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CNN producer asked if she speaks English during arrest in Minnesota, lawyer says

A lawyer representing journalists detained or allegedly mistreated while covering protests for racial justice in Minnesota over the last several weeks says an Asian American CNN producer was thrown to the ground by police and asked if she spoke English. 

Carolyn Sung was reportedly arrested on Tuesday while covering demonstrations in Hennepin County following the police shooting of 20-year-old Daunte Wright, an incident that came during the trial of Derek Chauvin, a former Minneapolis police officer accused of murdering George Floyd last year. 

Sung was attempting to comply with a dispersal order when Minnesota State Police grabbed her "by her backpack, threw her to the ground, zip-typing her hands behind her back," according to her lawyer, Leita Walker. 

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Sung did not resist, the lawyer said, adding that one of the troopers allegedly yelled “Do you speak English?" at her during her detainment. 

Walker made the allegations in a letter to Minnesota Gov. Tim WalzTim WalzThe Hill's Morning Report - Presented by Facebook - Cheney poised to be ousted; Biden to host big meeting Minnesota governor jokes that residents should 'go get vaccinated so you're alive to vote against me' Biden vows to get 'more aggressive' on lifestyle benefits of vaccines MORE (D) and other local officials sent over the weekend. Walker is representing several other journalists who she says have been mistreated by police while covering the civil unrest in Minnesota.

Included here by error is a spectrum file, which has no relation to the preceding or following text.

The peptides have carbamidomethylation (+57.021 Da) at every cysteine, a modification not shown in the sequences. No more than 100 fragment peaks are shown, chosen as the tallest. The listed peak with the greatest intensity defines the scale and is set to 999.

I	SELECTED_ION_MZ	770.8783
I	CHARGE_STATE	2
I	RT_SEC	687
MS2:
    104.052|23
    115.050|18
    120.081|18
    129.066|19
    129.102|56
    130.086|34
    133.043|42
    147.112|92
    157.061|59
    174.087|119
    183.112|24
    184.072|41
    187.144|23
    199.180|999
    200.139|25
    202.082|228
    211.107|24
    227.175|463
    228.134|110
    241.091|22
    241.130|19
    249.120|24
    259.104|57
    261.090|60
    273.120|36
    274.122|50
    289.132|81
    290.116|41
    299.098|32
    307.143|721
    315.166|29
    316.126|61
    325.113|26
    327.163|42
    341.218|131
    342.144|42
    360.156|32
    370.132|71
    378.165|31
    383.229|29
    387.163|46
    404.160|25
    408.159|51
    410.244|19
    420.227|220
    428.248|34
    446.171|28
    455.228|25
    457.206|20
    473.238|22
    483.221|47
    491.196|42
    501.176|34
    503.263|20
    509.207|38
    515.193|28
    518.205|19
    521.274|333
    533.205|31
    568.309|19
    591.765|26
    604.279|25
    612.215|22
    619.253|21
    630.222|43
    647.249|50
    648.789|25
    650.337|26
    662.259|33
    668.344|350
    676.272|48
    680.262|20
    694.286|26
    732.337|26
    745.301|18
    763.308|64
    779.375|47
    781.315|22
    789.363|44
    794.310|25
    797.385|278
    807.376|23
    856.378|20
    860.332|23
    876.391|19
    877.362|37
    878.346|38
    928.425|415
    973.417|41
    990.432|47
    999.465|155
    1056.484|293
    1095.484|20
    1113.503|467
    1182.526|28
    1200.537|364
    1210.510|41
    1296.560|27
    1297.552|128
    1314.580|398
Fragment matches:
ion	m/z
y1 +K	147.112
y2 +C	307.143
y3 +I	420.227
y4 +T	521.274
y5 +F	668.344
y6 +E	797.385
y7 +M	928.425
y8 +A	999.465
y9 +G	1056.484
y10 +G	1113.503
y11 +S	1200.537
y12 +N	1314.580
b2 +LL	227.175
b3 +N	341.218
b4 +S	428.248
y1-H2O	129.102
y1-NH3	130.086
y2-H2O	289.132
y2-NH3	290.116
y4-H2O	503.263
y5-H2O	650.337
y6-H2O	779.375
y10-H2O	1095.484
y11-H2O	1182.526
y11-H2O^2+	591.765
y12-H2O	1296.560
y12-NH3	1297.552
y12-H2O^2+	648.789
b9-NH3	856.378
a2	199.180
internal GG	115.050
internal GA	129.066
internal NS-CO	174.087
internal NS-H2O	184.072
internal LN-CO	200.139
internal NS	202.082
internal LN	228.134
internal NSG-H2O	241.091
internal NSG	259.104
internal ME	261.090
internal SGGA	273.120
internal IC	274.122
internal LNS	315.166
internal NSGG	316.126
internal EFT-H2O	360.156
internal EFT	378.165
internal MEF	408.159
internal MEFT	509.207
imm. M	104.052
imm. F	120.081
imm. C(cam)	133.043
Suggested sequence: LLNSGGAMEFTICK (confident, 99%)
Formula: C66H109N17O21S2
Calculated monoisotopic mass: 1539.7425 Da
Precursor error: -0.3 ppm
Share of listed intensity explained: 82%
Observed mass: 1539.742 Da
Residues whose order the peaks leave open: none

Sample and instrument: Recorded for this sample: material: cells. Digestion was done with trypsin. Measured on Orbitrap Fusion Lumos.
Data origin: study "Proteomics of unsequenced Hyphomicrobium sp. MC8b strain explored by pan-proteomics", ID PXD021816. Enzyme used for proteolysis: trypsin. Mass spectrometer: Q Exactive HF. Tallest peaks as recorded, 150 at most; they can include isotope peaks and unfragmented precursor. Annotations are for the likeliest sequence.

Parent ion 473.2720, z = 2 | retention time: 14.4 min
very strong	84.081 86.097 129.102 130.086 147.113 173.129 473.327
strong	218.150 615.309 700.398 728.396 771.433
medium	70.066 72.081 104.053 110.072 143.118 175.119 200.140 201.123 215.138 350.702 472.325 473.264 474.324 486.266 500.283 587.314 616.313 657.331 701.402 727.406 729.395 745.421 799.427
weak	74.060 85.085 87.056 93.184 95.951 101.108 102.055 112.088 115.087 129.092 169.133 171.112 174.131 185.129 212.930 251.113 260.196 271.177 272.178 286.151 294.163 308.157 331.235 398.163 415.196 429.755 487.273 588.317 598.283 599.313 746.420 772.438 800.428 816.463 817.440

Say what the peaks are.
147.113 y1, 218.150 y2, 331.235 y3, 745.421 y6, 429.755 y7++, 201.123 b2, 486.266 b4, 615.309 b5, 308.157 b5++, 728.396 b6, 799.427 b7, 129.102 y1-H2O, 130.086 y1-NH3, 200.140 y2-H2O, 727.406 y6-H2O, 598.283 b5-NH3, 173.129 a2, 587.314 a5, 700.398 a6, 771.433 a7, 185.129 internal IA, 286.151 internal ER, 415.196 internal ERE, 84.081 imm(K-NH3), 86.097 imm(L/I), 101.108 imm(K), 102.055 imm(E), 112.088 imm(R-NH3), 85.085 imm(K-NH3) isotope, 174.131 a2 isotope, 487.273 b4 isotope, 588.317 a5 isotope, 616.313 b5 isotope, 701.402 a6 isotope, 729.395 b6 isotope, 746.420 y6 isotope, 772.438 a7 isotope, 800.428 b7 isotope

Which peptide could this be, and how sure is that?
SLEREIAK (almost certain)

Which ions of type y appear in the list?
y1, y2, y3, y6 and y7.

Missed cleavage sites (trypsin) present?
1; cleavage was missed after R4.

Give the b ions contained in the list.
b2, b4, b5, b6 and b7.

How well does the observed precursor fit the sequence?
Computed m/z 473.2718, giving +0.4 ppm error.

Once taken to the country jail, Sung was "patted down and searched by a female officer who put her hands down Sung’s pants and in her bra, fingerprinted, electronically body-scanned, and ordered to strip and put on an orange uniform before attorneys working on her behalf were able to locate her and secure her release, a process that took more than two hours," Walker's letter states

Walz said on Saturday that he respects journalists' right to cover protests freely without fear of arrest or intimidation. 

"A free press is foundational to our democracy. Reporters worked tirelessly during this tumultuous year to keep Minnesotans informed," he said in a tweet. "I convened a meeting today with media and law enforcement to determine a better path forward to protect the journalists covering civil unrest." 

In a separate tweet, Walz said he had "directed our law enforcement partners to make changes that will help ensure journalists do not face barriers to doing their jobs." 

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News of Sung's alleged treatment was met with widespread condemnation from journalists at CNN and elsewhere across the media and political landscape over the weekend. 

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